Now, two possible explanations exist as to why a commercial outfit should have a domain name with the potential to mislead people into thinking it's something other than what it truly is:
(1) The org.uk domain doesn't mislead. Mr Crossley is a solicitor, and certainly wouldn't have a domain in the org.uk sector were the profits rolling in. So ACS: Law isn't making a profit at all.
(2) Mr Crossley's enterprise is indeed blatantly commercial, and has only finished up in the "charities" org.uk category because he is following the example of others who are, according to lcn.com:
"seeing the benefits of protecting their brand name by registering a .org domain to lend credibility to the activities of a charitable arm of the business."
This latter puts a wholly different slant on things.
The .org.uk address of ACS: Law is not there to mislead or confuse or, well, anything.
Rather, it's all about the "charitable arm" of Andrew Crossley's enterprise -- presumably, a pretty substantial "arm" at that, given the overheads that the rest of the ACS: Law business is having to fork for its serviced office accommodation at 20 Hanover Square, Mayfair.
(Oh, and please don't anyone say the address is one of those let's-pretend-it's-real things offered by specialist providers like, for example, Davinci Virtual.
(ACS: Law is hardly likely to be in the business of pretending to a posh address in order to acquire so impressive a letterhead on the stuff it mails out as to make the recipient think he or she is dealing with a correspondent of substantial wealth and substantial resources.
(I personally can't see any British law firm doing that kind of thing.)
As to the org.uk status, I hope El Reg will be able to discover from Andrew Crossley how many charities are benefiting, and to the tune of how much, as a result of all those mass mail-outs from his Mayfair headquarters / org.uk domain registered location.
It only takes just one elderly person wrongfully accused of a "crime" to fork out £500 or more and gosh, that's another charity -- somewhere -- that's probably all the better for Andrew Crossley's benevolence.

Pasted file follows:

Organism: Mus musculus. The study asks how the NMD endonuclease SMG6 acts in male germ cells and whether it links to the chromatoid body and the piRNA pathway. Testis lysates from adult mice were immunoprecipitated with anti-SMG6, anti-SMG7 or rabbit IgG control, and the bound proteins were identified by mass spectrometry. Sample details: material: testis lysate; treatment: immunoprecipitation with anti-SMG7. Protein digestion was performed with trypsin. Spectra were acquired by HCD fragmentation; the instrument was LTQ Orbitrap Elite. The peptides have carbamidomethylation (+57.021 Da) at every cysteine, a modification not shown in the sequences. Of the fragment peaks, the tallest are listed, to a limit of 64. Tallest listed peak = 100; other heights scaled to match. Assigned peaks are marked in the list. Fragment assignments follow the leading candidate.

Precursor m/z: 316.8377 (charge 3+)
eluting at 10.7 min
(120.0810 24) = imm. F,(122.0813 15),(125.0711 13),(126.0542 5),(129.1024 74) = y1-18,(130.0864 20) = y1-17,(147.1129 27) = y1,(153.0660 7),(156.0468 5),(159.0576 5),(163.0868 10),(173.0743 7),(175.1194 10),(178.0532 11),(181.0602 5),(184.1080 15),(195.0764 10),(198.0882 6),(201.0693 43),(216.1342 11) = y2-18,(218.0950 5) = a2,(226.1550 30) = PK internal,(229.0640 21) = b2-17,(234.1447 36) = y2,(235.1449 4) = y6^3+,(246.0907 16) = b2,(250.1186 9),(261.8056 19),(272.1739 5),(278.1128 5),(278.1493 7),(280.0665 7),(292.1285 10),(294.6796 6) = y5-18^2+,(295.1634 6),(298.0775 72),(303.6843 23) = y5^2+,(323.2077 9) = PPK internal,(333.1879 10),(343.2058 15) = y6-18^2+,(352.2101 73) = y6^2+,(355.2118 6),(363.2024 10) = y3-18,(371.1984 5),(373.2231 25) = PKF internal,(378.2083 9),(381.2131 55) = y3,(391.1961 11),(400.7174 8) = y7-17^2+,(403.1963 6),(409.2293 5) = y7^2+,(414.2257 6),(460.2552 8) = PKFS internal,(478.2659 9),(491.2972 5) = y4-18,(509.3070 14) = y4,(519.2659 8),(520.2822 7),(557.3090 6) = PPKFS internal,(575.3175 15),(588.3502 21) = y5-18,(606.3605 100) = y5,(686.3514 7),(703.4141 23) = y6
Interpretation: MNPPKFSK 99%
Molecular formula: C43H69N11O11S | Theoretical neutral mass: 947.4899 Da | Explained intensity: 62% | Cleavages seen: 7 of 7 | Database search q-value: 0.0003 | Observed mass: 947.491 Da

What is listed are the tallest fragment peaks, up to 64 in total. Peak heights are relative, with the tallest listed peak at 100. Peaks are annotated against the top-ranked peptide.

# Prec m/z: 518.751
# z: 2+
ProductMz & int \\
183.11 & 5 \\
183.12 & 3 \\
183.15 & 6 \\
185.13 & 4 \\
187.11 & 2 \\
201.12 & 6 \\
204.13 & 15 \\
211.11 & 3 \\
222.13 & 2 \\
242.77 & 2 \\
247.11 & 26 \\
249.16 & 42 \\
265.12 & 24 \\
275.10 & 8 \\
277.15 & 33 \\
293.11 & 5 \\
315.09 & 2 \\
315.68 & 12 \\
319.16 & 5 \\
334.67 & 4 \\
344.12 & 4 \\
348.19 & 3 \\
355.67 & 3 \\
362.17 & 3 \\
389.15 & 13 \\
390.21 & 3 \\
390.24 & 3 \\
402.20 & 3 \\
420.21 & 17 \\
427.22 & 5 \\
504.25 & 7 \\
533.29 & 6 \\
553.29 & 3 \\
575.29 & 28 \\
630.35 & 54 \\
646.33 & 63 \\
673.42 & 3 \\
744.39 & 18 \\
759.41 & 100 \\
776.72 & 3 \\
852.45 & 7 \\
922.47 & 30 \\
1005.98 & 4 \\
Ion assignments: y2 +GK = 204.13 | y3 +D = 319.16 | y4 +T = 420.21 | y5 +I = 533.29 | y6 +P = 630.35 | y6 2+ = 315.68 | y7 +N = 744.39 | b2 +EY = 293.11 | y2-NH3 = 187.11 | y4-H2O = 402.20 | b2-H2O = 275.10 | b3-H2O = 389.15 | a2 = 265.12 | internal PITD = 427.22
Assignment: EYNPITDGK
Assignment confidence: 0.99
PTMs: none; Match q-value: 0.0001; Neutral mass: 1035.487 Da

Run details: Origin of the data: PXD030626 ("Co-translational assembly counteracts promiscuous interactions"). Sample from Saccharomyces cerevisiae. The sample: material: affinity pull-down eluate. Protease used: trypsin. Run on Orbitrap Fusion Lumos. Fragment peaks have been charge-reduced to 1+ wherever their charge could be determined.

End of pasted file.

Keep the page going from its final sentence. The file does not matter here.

So then. C'mon, El Reg.
Though he seems to be shy when it comes to answering your calls, I'll bet that if you persist -- on behalf of El Reg readers everywhere -- Andrew Crossley will be more than happy to talk about his charity work, his days as a disk jockey, his ambitions to be a musician, his org.co domain registration, and his legal career to date.
And whatever else it is that has made him into the kind of legal practitioner he is today.
* Paris Hilton. Now there's a posh address.
Now, now, don't fight back with truth there, this is after all a matter of law, not justice.
The quickest thing to do is head over here, http://torrentfreak.com/everything-you-need-to-refute-a-file-sharing-legal-threat-100114/, read the article then download the free handbook. Very easy to follow, informative, reassuring and absolutely correct.
Nice to know that ACS:Law has been so roundly criticised, by Lord Lucas, during the Digital Economy Bill debate in the House Of Lords (the nearest I've ever seen a member of that institution come to calling someone a scumbag). I'm sure he's worthy of a bit of investigative interest by whichever part of the Home Office is doing it now, bearing his closeness to the world of hard-core porn producers.
Biting the hand that feeds IT © 1998–2017